Bloomberg News recently published an article, Amazon Fights Union Drive With Fact-Free Bombast, discussing Amazon’s alleged use of misinformation to prevent employees from unionizing. In the same manner Kailash recused itself from having a “bull” or “bear” thesis on Bitcoin, we will recuse ourselves from any discussion of unions. What we would like to draw our readers’ attention to however is the method by which Amazon pays many senior executives. In the Bloomberg article it noted that the former head of Amazon’s logistics business was awarded stock compensation worth $160 million dollars.
In the wake of the scandals that occurred during the financially profligate dot.com bubble, rule FAS123 was passed requiring stock compensation be expensed in a company’s income statement. In papers written both in the professional and academic worlds, Kailash has used Amazon as an example of how cash flow accounting contradicts the intent of FAS123. The Kailash note found here showed how Amazon’s well explained and GAAP compliant use of lease and stock comp accounting could potentially cause confusion among analysts. Kailash’s academic expert on stock compensation put his work, Stock Compensation Expense, Cash Flows and Inflated Valuations through peer review. His work made it painfully clear that this GAAP compliant accounting method diminished the information value of traditional calculations of free cash flows.
Our views are obviously shared by many including Jamie Powell at the FT who noted the issue with stock compensation accounting in a 2018 article here. When it comes to accounting Kailash believes the headlines do plenty to explain the dubious nature of many practices common in today’s markets. Our views in both the professional and academic spheres express a belief that the regulators will either make a gentle amendment today or will be chasing the issue after an explosion of investor outrage in the wake of losses. While things like prudence and transparency have been slaughtered at the trough of improvident financial practices today, we believe that overstating profitability by billions is worth the attention of investors. Should we slide into a bear market, we believe these issues will land on the “front pages” of media around the world.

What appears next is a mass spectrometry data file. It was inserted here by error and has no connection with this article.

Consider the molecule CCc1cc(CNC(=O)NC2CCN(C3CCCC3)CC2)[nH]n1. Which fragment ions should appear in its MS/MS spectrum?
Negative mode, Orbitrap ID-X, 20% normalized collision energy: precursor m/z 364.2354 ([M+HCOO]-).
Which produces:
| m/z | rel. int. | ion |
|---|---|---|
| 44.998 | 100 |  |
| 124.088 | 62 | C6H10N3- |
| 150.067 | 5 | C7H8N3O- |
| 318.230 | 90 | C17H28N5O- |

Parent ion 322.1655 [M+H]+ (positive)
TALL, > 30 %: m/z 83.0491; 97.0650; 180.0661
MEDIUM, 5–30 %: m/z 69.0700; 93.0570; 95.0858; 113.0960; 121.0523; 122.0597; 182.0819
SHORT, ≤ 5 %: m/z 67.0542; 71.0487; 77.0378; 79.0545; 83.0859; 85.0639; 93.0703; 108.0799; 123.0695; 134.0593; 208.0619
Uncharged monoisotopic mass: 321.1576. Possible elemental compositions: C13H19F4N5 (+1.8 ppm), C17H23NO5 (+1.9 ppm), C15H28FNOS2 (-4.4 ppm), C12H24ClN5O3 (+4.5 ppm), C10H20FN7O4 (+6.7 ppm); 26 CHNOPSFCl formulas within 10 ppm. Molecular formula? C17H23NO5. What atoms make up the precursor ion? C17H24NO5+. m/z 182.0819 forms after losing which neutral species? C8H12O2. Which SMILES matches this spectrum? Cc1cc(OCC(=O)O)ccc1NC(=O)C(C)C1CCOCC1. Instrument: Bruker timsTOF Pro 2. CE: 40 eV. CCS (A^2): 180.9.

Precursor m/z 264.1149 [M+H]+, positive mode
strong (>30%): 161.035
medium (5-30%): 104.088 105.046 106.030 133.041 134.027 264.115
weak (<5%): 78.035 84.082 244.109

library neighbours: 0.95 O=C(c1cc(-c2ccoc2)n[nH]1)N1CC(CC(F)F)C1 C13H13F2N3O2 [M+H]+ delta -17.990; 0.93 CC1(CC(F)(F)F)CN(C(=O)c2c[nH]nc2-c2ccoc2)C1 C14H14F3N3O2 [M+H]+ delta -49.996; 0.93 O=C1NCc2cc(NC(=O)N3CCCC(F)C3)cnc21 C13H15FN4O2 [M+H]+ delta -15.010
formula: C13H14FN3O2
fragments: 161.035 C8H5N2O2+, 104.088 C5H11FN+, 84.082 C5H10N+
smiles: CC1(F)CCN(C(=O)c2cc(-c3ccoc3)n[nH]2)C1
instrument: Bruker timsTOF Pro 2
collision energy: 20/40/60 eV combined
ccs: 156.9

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Kailash would like to note that Amazon is by no means the most aggressive user of stock compensation. We highlight them in our work due to the exemplary clarity of their footnotes and disclosures. In effect, the clarity of Amazon’s reporting makes understanding the magnitude of the issue easy. For copies of our research on this accounting chimera please click here. Below we have provided a list of firms that derive over 100% of their their free cash flows from stock compensation. We would like to note that many of the firms on this list are already at elevated valuations and this is merely another risk factor if the recent pullback in growth persists. If you would like to see how companies outside those listed below are impacted by stock compesnation please contact us here.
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For those who want to learn more details about stock compensation and how it works, if you have a friend with an Amazon logistics comp login they may be able to teach you more than we can. Barring that, there is no shortage of folks receiving stock comp that you may know. This is a researchers practical application of Peter Lynch’s “Buy What You Know” type approach to learning!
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March 30, 2021 |
| Authors: Matthew Malgari, Nathan Przybylo, Dr. Sanjeev Bhojraj and John Durkin
March 30, 2021
Authors: Matthew Malgari, Nathan Przybylo, Dr. Sanjeev Bhojraj and John Durkin